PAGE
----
Smoking heads the list of preventable causes of sickness in the U.S. and is blamed for one in every five deaths of Americans, according to the National Heart Lung and Blood Institute. But despite those scary statistics, the Centers for Disease Control and Prevention says about 42.1 million adults in the U.S. are still puffing away on cigarettes.
If you are one of them, there could be some surprising reasons behind your inability to quit. While it’s true the addictive nature of nicotine plays a major role in keeping people hooked on tobacco, researchers have found environmental and behavior triggers also drive the urge to light up.
Triggers can involve places (such as bars or a favorite easy chair you associate with relaxing and smoking), items like ashtrays and lighters, and people — friends who like to smoke as they chat or even characters in a movie or television show who are smoking. Other cues that spark a desire to have a cigarette include feelings (including being stressed or bored) and activities you do daily, like driving to and from work, according to the National Cancer Institute (NCI). Many people also crave a cigarette when they have an alcoholic beverage, drink coffee or tea, or finish a meal.
Some triggers may not be obvious. For example, research by psychologist Cynthia A. Conklin, PhD, of the University of Pittsburgh, revealed it doesn’t take being in a smoky bar with ashtrays to trigger a smoker. Just seeing photos of a bar without any sign of cigarettes in the picture can increase the desire to smoke.
Conklin’s findings suggest that any setting a person personally associates with smoking can spur cigarette cravings. Even a living room where a former smoker typically smoked that no longer has ashtrays and other smoking related items can still provoke the urge to light up.
A morning alarm clock triggers the desire for an immediate cigarette in many smokers, too. Pennsylvania State University researchers investigating the physical effects of early morning smoking found that 32 percent of research volunteers smoked their first cigarette of the day within 5 minutes of waking, 31 percent smoked within 6 to 30 minutes of waking, and 18 percent smoked within 31 to 60 minutes of waking. Having a morning cigarette is not only a hard habit to break, it can be an especially dangerous one. The study revealed the sooner a person smokes a cigarette upon waking, the more likely he or she is to develop lung or oral cancer.
Although advertisements for cigarettes can no longer be shown on television, the same rules don’t apply to e-cigarettes — and a study from the University of Pennsylvania's Annenberg School for Communication revealed watching e-cig commercials can trigger a craving for regular cigarettes in both current and former smokers.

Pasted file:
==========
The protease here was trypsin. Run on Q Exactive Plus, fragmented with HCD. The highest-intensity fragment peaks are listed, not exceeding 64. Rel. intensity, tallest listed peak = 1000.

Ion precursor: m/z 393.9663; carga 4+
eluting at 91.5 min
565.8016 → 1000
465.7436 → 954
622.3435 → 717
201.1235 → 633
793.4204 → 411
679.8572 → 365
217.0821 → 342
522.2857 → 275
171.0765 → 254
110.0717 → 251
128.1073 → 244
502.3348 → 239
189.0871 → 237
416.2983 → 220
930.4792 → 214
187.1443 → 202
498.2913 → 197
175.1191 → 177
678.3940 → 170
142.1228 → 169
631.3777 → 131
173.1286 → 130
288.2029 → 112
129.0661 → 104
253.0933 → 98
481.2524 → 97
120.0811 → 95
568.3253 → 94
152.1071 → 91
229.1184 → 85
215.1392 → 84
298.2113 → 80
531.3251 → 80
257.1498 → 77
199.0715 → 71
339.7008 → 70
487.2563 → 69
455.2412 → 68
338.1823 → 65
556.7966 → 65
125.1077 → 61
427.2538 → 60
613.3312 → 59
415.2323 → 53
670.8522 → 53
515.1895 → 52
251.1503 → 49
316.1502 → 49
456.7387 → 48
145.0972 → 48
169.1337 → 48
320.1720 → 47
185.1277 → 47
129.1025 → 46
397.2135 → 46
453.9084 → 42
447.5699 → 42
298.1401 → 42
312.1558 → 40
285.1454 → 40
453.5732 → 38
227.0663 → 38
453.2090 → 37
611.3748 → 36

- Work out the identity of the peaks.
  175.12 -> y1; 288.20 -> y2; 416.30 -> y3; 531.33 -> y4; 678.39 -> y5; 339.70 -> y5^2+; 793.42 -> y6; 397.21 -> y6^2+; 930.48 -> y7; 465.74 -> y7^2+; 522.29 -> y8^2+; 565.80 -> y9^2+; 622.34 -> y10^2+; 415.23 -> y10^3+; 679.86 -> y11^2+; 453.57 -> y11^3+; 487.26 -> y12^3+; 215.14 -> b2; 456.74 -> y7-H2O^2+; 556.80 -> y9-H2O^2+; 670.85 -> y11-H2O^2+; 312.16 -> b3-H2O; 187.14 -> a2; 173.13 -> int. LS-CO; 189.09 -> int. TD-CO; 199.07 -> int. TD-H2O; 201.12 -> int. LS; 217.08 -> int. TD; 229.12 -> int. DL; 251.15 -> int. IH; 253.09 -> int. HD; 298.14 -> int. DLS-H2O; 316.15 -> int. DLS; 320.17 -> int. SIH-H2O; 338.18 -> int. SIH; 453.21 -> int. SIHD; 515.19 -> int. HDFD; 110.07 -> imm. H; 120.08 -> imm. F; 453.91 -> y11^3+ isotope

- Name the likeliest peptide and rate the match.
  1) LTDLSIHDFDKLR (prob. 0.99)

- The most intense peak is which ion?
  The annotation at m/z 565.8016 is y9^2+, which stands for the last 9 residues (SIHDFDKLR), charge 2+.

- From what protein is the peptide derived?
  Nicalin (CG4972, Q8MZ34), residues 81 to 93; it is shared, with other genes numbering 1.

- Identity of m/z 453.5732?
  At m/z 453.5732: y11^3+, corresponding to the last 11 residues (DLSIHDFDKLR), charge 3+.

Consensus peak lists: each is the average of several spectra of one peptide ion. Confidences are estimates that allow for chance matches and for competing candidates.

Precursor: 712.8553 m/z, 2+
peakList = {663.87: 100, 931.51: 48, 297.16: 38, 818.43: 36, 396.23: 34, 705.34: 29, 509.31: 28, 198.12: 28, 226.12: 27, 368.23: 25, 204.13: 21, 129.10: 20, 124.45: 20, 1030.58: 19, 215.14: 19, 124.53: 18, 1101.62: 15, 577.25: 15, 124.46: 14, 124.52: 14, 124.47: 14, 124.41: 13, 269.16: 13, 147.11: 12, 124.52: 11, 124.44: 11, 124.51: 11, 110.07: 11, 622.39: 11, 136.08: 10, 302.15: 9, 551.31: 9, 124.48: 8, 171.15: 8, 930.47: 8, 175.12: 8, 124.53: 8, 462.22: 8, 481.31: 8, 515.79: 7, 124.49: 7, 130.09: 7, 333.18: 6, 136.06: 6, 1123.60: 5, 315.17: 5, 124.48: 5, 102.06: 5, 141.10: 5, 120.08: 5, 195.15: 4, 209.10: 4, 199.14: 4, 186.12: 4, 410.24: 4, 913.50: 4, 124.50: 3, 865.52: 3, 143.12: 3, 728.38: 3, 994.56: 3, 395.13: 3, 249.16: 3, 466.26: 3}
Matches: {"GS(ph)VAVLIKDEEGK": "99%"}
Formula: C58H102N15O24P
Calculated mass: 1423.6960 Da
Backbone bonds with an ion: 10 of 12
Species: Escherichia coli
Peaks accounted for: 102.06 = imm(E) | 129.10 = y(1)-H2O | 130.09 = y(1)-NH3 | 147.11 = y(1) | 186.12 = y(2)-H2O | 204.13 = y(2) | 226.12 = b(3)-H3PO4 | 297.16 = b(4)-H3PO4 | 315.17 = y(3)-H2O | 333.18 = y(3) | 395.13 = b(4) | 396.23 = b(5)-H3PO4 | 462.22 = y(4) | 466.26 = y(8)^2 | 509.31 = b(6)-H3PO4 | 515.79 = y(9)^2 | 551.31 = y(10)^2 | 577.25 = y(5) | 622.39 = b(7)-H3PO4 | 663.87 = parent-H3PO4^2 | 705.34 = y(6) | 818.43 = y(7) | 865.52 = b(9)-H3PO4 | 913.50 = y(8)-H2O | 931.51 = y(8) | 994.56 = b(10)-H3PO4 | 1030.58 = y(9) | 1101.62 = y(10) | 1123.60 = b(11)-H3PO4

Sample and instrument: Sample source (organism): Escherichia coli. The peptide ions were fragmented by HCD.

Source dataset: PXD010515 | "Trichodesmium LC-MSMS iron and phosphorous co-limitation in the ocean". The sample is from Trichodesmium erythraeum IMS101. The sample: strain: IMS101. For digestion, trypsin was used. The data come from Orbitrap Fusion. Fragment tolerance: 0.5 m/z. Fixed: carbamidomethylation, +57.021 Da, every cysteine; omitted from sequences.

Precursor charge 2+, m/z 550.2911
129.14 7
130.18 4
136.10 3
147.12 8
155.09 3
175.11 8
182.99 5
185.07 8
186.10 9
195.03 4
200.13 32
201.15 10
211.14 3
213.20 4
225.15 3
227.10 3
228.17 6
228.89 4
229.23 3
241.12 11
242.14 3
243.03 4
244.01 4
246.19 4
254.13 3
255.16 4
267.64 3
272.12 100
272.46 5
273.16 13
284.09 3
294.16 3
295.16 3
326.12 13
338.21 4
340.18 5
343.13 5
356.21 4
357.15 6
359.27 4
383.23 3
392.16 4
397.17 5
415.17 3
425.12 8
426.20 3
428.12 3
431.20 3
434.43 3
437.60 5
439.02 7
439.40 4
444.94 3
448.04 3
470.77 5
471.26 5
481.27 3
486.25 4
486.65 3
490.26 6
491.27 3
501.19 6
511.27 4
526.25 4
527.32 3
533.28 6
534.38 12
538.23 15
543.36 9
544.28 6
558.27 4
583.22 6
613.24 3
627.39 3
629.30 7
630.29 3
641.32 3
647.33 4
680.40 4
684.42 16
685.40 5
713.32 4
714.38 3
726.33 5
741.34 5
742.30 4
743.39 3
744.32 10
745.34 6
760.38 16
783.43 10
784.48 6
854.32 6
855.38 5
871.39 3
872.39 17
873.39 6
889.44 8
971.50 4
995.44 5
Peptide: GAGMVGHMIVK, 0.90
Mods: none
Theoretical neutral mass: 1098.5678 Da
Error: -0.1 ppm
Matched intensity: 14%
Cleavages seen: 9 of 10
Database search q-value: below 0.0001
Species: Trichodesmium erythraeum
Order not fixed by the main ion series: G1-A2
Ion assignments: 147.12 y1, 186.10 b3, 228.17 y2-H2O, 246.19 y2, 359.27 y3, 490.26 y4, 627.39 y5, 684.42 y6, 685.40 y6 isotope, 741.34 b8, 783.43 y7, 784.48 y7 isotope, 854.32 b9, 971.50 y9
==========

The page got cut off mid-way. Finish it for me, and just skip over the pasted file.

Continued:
"We know that exposure to smoking cues such as visual depictions of cigarettes, ashtrays, matches, lighters, and smoke heightens smokers' urge to smoke a cigarette, and decreases former smokers' confidence in their ability to refrain from smoking a cigarette," said Erin K. Maloney, PhD. "Because many e-cigarette brands that have a budget to advertise on television are visually similar to tobacco cigarettes, we wanted to see if similar effects can be attributed to e-cigarette advertising."
The results of research by Maloney and Joseph N. Cappella, PhD, revealed watching e-cigarette ads featuring a person inhaling (known as vaping) or simply holding an e-cigarette triggered a greater urge to have a cigarette in those who smoked, compared to cigarette smokers who didn’t see the commercials. In addition, ex-smokers who watched e-cigarette advertisements showing vaping were less confident they could resist lighting up than former smokers who watched e-cigarette ads that didn’t portray vaping.
Clearly, figuring out your personal smoking triggers, and finding ways to break the association that has you reaching for a cigarette, can be key to quitting the nicotine habit. The National Institutes of Health advise keeping a journal for at least for one week to identify your personal triggers. Make a note of each cigarette you smoke — or when you felt a strong urge to smoke — and write down what you were doing and thinking at the time. The goal is to find patterns that reveal your triggers.
Once you know what sparks the urge to light up, you can find ways to avoid the triggers you can, and cope with the ones you can’t. For example, if you always crave a cigarette during your drive to the office, you can tell anyone who rides with you that smoking in your car isn’t allowed and plan to chew gum or put a sugar-free lollipop in your mouth instead of smoking as you drive.
The urge to smoke subsides after about 15 minutes, according to the NCI. Resisting is easier if you take deep breaths and keep your hands busy with something other than a cigarette (such as writing or even doodling). Calling or texting someone you trust to distract you is helpful, too.
You can also call the NCI’s Smoking Quit line at 1-877-44U-QUIT to talk to an expert (for free) about quitting smoking. The NCI’s SmokeFree website offers more tips and resources on avoiding smoking triggers and learning to live tobacco-free.
April 21, 2015
Christopher Nystuen, MD, MBA